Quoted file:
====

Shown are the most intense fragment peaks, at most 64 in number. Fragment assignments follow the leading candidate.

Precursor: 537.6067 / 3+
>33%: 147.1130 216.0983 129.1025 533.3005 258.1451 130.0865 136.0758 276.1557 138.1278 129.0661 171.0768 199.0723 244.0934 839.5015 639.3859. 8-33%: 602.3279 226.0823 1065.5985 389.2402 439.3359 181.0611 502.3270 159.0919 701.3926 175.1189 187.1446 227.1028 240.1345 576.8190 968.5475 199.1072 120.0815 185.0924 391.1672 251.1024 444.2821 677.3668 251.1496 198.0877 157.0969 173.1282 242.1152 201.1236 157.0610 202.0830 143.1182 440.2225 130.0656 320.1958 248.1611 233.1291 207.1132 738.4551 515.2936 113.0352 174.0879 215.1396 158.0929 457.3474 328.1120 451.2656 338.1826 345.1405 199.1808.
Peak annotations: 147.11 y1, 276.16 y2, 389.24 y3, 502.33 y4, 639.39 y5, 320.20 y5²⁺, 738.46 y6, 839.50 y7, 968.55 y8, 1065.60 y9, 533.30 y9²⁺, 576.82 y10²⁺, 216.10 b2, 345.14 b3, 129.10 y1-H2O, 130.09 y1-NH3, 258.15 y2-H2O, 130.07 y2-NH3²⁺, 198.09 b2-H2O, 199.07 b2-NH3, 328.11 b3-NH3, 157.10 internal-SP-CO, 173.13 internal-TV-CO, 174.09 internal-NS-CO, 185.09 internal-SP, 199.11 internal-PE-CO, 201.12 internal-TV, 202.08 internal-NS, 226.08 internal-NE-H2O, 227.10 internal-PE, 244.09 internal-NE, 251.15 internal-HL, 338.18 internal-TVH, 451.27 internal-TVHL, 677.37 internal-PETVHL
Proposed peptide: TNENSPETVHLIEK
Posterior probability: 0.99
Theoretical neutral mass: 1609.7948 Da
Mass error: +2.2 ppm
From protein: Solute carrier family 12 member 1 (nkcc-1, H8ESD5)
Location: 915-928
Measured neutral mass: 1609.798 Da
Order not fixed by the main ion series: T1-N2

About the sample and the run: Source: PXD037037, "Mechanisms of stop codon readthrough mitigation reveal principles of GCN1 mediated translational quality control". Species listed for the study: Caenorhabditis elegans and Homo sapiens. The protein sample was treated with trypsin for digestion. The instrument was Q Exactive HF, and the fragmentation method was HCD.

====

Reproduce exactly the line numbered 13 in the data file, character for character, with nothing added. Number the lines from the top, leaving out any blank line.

About the sample and the run: Source: PXD037037, "Mechanisms of stop codon readthrough mitigation reveal principles of GCN1 mediated translational quality control". Species listed for the study: Caenorhabditis elegans and Homo sapiens. The protein sample was treated with trypsin for digestion. The instrument was Q Exactive HF, and the fragmentation method was HCD.